414 F2d 675 Massey v. Inc Inc

414 F.2d 675

Alfred M. MASSEY, Appellant,
v.
WILLIAMS-McWILLIAMS, INC., et al., Appellees.
WILLIAMS-McWILLIAMS, INC., et al., Appellants,
v.
A. M. MASSEY et al., Appellees.

No. 26100.

United States Court of Appeals Fifth Circuit.

July 28, 1969.

Rehearing Denied August 20, 1969.

W. P. Macmurdo, Baton Rouge, La., Percy, Macmurdo & Gray, Baton Rouge, La., for Alfred M. Massey, appellant.

Rufus C. Harris, Jr., Benjamin W. Yancey, E. Burt Harris, Christopher Tompkins, Brunswick G. Deutsch, New Orleans, La., for appellees and cross-appellants; Deutsch, Kerrigan & Stiles, New Orleans, La., of counsel.

Before JOHN R. BROWN, Chief Judge, and THORNBERRY, Circuit Judge and TAYLOR, District Judge.

JOHN R. BROWN, Chief Judge.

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1

In this claim under the Jones Act, 46 U.S.C.A. § 688, and the general maritime law, the Trial Court held the vessel to be seaworthy and the Shipowner-Employer1 free of negligence and accordingly denied relief of any kind to the Seaman-Appellant for an injury judicially admitted to have occurred.2 We can, and do, credit fully the Trial Judge's findings of fact insofar as they relate to the physical conditions and the causal mechanism of the accident, but we reject, either as clearly erroneous if a fact finding or as an error of law if a conclusion of law, the ultimate holding that there was no negligence on the Shipowner's part in undertaking the transfer of crew members to an awaiting crewboat tied up alongside the derrick barge while the tow was underway. Between Shipowner and Seaman, we reverse and remand. We affirm denial of recovery by Shipowner against the impleaded owner of the crewboat.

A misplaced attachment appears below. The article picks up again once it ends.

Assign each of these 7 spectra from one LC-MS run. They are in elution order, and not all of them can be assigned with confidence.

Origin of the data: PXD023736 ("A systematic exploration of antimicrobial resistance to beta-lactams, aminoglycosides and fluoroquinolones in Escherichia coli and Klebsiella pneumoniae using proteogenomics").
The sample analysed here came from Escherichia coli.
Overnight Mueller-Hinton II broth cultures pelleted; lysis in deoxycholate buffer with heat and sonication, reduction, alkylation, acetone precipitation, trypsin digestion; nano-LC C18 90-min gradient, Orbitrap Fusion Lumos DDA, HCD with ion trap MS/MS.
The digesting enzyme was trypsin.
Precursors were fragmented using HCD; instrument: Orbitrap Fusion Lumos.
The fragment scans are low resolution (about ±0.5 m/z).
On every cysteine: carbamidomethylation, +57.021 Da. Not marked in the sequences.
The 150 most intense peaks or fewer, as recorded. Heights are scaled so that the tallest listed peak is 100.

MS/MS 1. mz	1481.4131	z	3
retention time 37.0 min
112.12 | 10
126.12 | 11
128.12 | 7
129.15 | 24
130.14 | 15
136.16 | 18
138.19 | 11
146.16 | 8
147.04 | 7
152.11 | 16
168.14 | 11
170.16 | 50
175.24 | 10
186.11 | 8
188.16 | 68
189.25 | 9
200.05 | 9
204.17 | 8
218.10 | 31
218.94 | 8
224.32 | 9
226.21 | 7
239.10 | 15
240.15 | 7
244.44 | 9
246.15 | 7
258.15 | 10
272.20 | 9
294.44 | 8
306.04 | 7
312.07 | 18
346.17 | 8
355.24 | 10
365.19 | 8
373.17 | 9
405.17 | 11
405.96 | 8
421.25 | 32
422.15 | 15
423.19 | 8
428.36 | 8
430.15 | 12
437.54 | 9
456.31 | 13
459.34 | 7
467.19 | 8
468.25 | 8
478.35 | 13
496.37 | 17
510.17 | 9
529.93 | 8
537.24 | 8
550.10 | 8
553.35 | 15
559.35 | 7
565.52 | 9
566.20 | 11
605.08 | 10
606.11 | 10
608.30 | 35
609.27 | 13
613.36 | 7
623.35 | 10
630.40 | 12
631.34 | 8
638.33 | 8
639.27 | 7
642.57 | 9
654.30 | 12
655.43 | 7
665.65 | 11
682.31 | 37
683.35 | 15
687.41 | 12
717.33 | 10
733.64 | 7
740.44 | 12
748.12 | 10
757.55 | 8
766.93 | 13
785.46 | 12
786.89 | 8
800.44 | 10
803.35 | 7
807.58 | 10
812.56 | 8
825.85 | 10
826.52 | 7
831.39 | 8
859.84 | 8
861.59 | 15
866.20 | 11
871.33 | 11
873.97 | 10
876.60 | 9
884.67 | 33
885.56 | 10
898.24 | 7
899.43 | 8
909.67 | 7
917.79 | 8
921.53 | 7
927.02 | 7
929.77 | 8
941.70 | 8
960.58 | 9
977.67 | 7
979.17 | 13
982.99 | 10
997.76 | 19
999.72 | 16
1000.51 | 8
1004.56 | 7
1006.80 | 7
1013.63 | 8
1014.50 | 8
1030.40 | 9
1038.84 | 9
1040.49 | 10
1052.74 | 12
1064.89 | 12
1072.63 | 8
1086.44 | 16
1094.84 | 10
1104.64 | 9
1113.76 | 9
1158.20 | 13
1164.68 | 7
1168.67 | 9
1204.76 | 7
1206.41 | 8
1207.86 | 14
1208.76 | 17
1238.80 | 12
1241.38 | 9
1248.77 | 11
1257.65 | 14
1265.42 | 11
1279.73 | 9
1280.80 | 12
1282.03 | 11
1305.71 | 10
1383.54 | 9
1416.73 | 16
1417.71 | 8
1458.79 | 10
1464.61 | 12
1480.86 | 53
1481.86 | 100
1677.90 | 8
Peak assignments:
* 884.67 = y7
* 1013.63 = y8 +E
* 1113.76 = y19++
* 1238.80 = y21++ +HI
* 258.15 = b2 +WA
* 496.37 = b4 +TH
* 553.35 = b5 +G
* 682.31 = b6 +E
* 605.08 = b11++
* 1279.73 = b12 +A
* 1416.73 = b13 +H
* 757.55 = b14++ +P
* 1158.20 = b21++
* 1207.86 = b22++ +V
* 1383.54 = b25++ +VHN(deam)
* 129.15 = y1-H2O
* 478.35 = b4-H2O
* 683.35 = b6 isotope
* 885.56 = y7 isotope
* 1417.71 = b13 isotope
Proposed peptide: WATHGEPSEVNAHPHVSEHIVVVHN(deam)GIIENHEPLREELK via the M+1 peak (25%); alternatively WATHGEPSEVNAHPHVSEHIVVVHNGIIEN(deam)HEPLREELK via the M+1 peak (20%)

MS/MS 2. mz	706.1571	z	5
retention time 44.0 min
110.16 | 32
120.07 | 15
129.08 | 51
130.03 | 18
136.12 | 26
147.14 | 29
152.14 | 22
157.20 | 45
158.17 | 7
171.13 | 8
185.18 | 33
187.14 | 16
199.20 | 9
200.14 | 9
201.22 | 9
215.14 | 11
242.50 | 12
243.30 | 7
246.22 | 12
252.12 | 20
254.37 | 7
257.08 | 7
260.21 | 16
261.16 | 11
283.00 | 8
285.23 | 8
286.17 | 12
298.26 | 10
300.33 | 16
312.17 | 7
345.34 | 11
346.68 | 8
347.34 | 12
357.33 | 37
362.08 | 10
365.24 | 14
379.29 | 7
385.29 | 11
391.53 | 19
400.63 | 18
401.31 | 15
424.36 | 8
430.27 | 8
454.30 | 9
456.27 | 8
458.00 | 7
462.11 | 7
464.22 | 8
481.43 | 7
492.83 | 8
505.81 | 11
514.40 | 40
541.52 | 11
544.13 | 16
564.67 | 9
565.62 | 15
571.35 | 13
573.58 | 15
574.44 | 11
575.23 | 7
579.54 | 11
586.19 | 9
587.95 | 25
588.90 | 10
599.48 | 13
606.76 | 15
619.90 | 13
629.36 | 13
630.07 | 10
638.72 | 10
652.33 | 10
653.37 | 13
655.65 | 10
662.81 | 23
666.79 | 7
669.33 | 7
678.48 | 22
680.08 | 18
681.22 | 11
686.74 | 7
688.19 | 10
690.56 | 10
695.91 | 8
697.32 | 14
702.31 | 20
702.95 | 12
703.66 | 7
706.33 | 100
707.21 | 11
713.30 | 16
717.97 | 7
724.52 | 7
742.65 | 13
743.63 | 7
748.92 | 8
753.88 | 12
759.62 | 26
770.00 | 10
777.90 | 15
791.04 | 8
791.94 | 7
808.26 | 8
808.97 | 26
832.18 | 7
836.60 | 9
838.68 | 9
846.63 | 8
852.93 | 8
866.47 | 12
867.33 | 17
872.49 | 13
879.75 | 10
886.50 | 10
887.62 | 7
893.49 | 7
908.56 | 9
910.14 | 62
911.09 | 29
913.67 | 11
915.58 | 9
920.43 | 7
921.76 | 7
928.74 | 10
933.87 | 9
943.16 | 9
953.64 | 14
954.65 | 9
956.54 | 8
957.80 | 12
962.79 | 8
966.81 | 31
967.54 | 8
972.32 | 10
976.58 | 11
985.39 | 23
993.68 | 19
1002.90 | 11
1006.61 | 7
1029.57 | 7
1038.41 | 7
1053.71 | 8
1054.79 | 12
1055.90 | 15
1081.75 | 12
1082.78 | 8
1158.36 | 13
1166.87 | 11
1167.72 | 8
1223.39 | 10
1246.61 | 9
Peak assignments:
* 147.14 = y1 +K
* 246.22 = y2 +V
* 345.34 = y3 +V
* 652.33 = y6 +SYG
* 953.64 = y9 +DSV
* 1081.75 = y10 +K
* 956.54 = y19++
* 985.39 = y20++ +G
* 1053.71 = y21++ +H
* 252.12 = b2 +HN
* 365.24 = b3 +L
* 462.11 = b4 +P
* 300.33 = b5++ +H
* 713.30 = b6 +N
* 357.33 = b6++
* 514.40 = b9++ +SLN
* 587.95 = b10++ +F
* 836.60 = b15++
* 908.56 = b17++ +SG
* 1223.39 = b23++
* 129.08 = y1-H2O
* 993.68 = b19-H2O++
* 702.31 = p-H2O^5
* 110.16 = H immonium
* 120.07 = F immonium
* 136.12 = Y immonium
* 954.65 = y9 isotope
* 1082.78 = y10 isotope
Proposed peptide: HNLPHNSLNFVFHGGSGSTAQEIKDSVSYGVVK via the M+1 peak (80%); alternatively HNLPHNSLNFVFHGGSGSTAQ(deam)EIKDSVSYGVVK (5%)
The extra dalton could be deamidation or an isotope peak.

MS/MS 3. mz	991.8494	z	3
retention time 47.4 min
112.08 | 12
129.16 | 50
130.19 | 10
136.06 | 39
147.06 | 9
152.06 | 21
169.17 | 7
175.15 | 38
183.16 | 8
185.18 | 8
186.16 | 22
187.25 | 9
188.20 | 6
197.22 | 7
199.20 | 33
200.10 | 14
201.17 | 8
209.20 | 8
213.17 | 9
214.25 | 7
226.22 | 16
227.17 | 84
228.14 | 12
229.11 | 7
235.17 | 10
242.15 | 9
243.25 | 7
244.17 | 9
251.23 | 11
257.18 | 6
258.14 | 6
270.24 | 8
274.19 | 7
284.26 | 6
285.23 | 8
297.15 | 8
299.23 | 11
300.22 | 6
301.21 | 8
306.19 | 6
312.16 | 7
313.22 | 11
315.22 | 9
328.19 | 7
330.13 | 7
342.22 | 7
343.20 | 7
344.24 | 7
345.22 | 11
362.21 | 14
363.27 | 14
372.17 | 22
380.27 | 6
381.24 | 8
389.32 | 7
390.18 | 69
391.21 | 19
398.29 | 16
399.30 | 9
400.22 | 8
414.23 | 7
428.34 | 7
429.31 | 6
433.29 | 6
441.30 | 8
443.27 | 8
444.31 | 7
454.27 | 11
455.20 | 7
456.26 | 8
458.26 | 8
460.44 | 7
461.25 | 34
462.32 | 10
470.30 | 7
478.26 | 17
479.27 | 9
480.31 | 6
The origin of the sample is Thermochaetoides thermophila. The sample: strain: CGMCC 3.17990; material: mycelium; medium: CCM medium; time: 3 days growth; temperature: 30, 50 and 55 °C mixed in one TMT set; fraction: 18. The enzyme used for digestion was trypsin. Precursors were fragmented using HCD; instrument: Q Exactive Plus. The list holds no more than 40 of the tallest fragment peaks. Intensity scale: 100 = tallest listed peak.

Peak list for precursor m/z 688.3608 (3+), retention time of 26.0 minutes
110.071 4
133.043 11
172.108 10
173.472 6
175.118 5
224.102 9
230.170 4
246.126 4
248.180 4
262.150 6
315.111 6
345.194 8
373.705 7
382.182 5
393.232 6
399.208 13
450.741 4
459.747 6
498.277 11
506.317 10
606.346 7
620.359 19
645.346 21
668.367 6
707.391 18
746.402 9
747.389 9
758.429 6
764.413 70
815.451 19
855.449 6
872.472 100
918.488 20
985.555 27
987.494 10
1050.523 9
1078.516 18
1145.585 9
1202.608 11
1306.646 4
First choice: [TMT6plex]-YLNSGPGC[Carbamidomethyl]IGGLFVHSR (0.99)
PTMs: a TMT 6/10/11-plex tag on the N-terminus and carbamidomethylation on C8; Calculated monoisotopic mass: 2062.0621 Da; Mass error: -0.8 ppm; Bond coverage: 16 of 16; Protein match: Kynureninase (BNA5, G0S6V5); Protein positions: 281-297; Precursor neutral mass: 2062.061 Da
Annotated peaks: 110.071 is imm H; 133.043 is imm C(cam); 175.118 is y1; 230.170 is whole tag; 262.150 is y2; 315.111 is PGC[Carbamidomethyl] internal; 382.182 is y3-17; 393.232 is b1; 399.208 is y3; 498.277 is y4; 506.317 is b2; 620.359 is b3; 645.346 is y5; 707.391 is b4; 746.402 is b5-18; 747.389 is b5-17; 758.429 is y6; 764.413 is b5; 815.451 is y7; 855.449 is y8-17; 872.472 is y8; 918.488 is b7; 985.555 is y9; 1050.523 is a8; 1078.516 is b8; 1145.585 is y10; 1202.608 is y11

2

It greatly simplifies the matter to emphasize from the beginning that the Trial Judge's error came from his almost total preoccupation with the seaman's explanation that he slipped and fell because of diesel oil on the deck of the crewboat — a condition which the Judge, with ample Rule 52(a) buoyancy, held to have been non-existent.3 Mesmerized — so it almost appears — by this claim and its collateral implications, which focused attention on the fitness and action of the crewboat, the Judge seemed to ignore the basic nature of the case — the duty of Shipowner to afford a safe ingress and egress to crew members coming aboard or leaving the derrick barge.

3

The injury occurred while the seaman was attempting to leave the DB-1, a derrick barge approximately 300 feet in length, 90 feet of beam, and with a depth of 19 feet. On September 7, 1965, the DB-1 was being towed from Block 115 of the Ship Shoal area to the Grand Isle area off the coast of Louisiana in the Gulf of Mexico. At the time of the accident she was 25 miles offshore proceeding about 3 miles per hour in an easterly direction before an easterly breeze of 15 to 20 miles per hour with the seas running at four to six feet. Under an arrangement between Shipowner and the crewboat operator, the crewboat Chickcharney, described in the trade as an Equitable Water Taxi (54 feet in length, 14 feet of beam), came alongside the DB-1. She regularly made a trip about 7:00 a.m. and 3:00 p.m. each day to the DB-1 for the purpose of transferring personnel to and from the barge.

4